Rocky Mountain National Park has some of the most stunning topography in the continental United States, with altitudes of over 12,000 feet and several Alpine lakes. A mere 90 miles northwest of Denver, it is the perfect trip for nature lovers or anyone simply looking to disconnect.
The park is most heavily trafficked in the summer months due to its idyllic weather, but autumn is a great time to visit if you want to experience the changing foliage and have a good chance of spotting wild elk during mating season. Admission to the park is $20 for the day but if you time your visit properly you can take advantage of free entry days.
Lodging in nearby Estes Park can be expensive, so don’t be afraid to search Boulder or Fort Collins for alternative accommodations. The Berthoud Inn & Events, for instance, is a top-rated bed-and-breakfast situated just 40 minutes from Denver, Boulder and Rocky Mountain National Park.
With mountains, rivers and views to make you shiver, there are plenty of reasons to make Rocky Mountain National Park your next vacation destination, but here are the top five.
1. Falls River Visitor Center
Frank Lloyd Wright fans might be tempted to visit Beaver Meadows Visitor Center on the way into Rocky Mountain National Park as his firm designed it, but Beaver Meadows is not as architecturally intriguing as Fallingwater or Wright’s other notable accomplishments. Aside from naturally decorated exterior walls, this is little more than a pretty building in a pretty place. Those wishing to actually reap the benefits of a visitor’s center will be much better served at Falls River Visitor Center, which has a restaurant, museum and larger Colorado-themed gift shop for your tacky trinket obsession.
2. Bear Lake Trailhead
This is the busiest trailhead in Rocky Mountain National Park. The parking lot immediately adjacent to the entrance is typically packed by sunrise and overflow guests are directed to the “park and ride” where they then board a shuttle. To avoid the crowds, opt for a sunset hike instead.
Bear Lake is steps away from the entrance. Nymph Lake, Emerald Lake and Dream Lake are all part of a two-hour trail from there, with Nymph Lake mirroring a scene out of a fairy tale since it is covered in countless lily pads. Guests looking for a full-day adventure can take the alternative trail leading past Alberta Falls, Loch Lake and up to Sky Pond instead, an approximately five-hour hike.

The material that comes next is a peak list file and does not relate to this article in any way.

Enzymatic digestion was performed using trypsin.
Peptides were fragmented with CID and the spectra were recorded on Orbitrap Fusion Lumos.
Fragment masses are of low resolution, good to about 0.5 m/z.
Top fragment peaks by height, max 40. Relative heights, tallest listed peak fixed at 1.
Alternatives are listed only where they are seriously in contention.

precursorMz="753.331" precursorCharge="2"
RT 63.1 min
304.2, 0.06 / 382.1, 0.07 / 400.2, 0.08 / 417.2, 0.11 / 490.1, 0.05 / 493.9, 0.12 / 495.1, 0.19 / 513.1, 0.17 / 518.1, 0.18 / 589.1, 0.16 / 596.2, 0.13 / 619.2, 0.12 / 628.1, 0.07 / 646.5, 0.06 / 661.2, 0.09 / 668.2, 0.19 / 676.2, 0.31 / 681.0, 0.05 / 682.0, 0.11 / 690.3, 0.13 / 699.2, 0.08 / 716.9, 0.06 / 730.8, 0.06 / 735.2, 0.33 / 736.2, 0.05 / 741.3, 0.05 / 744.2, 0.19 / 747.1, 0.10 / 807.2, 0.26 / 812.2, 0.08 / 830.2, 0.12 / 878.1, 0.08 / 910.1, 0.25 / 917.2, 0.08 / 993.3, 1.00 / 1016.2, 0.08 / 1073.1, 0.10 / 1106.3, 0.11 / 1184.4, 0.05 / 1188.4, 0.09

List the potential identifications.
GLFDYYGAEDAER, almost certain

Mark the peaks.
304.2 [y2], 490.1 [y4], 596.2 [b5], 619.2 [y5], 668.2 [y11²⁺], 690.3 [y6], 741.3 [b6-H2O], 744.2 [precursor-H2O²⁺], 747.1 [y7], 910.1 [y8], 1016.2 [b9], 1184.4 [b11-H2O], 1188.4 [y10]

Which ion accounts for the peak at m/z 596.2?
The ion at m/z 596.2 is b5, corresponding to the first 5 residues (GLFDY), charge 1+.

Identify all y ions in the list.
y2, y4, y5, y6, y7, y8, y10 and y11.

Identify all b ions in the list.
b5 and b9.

3. Whitewater Rafting
Whitewater rafting in the Rocky Mountains is both scenic and refreshing, with water temperatures rising to about 40 degrees Fahrenheit on a good day. Those hoping for a thrill ride should aim to go in July, when the rivers are at their highest. Beginners, however, will enjoy discounted rides and more tranquil rapids toward the end of August.
If you are bold enough to partake, check out A Wanderlust Adventure in LaPorte, Colorado. They raft down the Cache La Poudre River, one of only five companies permitted to do so, and have an excellent team of guides that make the experience safe and enjoyable for beginners and advanced rafters alike.
4. Downtown Estes Park
There are more than 200 retailers, restaurants and attractions in downtown Estes Park, Rocky Mountain’s base camp, along Elkhorn and Moraine Avenues. Visitors will find freshly made taffy, fudge and caramel corn, enough to satisfy even the most indulgent sweet tooth. For those into arts and crafts, there are several places where you can purchase authentic Native American artifacts as well as pellets and blankets.
5. Alcoholic Afterthoughts
A day of hiking earns a liquid reward, and no place is more serious about its brew than Colorado. Treat yourself with a mini-brewery tour. There are five breweries total in Estes Park, most serving craft beer. If you’re a fan of a good IPA, check out Rock Cut Brewing Company. If spirits are more your poison, you won’t be disappointed by the Dancing Pines Distillery, featuring unique liqueur flavors like cherry tart.
Jen Ruiz is a Fort Lauderdale-based lawyer and blogger.